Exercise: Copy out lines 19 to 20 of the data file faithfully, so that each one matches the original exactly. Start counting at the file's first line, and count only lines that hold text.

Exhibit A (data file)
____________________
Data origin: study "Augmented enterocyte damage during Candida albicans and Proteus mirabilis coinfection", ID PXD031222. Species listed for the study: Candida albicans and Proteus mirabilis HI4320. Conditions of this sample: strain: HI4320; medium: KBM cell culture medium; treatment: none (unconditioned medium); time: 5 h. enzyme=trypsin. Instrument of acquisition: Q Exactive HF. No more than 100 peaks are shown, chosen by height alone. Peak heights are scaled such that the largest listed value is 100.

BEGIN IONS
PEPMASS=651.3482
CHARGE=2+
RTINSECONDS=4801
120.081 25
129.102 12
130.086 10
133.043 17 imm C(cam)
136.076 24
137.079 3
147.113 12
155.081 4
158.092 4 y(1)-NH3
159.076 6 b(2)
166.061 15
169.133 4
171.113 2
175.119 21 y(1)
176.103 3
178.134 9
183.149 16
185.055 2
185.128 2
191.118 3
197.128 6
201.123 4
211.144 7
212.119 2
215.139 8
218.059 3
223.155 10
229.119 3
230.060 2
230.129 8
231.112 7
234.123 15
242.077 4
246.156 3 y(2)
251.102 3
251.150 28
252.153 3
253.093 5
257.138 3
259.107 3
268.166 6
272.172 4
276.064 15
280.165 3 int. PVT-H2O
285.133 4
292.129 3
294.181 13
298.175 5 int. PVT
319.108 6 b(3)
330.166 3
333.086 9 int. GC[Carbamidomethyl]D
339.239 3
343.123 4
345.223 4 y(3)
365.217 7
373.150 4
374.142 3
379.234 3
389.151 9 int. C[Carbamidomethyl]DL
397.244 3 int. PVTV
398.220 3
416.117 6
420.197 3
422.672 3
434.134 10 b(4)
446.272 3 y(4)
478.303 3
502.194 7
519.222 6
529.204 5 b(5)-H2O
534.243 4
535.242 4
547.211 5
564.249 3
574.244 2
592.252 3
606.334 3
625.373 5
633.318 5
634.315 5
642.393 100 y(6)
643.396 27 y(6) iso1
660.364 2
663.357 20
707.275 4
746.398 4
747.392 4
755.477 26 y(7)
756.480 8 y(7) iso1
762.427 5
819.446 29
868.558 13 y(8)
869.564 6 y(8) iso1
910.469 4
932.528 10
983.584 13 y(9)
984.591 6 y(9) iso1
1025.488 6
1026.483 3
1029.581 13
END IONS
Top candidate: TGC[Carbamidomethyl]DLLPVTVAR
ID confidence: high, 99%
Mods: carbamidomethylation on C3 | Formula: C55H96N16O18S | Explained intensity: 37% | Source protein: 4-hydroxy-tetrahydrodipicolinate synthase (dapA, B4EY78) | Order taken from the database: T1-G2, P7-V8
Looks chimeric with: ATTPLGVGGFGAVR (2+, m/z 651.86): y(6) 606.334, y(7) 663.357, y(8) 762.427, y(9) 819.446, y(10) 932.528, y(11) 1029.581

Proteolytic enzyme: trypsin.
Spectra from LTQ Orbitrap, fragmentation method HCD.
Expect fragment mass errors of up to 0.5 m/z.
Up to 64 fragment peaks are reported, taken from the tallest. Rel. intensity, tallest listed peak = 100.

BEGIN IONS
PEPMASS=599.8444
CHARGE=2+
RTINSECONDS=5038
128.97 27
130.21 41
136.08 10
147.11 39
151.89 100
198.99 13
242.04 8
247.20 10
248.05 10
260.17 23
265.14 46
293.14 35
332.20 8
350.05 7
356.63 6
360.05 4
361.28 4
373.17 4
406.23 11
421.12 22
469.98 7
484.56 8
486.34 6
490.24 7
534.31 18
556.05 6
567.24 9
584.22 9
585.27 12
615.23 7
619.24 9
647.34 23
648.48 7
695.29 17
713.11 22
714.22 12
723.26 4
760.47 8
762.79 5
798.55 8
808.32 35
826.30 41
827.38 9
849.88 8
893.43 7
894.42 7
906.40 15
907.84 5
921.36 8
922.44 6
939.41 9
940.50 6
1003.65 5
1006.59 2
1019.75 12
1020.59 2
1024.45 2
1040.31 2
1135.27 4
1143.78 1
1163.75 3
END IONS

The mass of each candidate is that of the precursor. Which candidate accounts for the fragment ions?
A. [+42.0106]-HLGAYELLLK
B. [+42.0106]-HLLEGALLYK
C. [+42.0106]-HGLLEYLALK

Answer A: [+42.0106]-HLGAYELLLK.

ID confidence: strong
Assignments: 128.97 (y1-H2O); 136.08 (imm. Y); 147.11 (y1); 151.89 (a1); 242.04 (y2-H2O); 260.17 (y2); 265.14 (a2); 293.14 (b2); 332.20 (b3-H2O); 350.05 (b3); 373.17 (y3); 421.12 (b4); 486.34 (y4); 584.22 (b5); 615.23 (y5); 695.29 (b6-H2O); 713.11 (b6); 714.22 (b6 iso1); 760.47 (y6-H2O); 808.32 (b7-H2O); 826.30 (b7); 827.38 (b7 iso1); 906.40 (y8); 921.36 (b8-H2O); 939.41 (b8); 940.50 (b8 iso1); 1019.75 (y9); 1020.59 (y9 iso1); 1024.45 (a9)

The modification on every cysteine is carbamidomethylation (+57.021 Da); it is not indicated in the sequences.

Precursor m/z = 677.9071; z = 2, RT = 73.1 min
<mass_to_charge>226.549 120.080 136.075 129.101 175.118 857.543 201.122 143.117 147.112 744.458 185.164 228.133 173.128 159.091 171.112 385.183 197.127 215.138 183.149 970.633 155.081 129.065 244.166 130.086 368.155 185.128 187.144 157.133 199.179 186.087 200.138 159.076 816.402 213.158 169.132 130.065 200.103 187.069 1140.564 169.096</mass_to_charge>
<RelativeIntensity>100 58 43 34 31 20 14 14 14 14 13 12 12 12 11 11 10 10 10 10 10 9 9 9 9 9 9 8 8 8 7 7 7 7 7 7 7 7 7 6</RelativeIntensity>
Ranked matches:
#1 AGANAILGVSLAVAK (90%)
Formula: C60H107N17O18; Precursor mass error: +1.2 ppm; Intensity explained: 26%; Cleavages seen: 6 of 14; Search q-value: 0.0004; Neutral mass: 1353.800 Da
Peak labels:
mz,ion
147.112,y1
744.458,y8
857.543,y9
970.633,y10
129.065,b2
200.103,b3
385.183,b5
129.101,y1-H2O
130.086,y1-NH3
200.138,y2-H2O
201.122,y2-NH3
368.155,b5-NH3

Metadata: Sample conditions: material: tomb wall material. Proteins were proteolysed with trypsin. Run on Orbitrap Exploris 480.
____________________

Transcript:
175.119 21 y(1)
176.103 3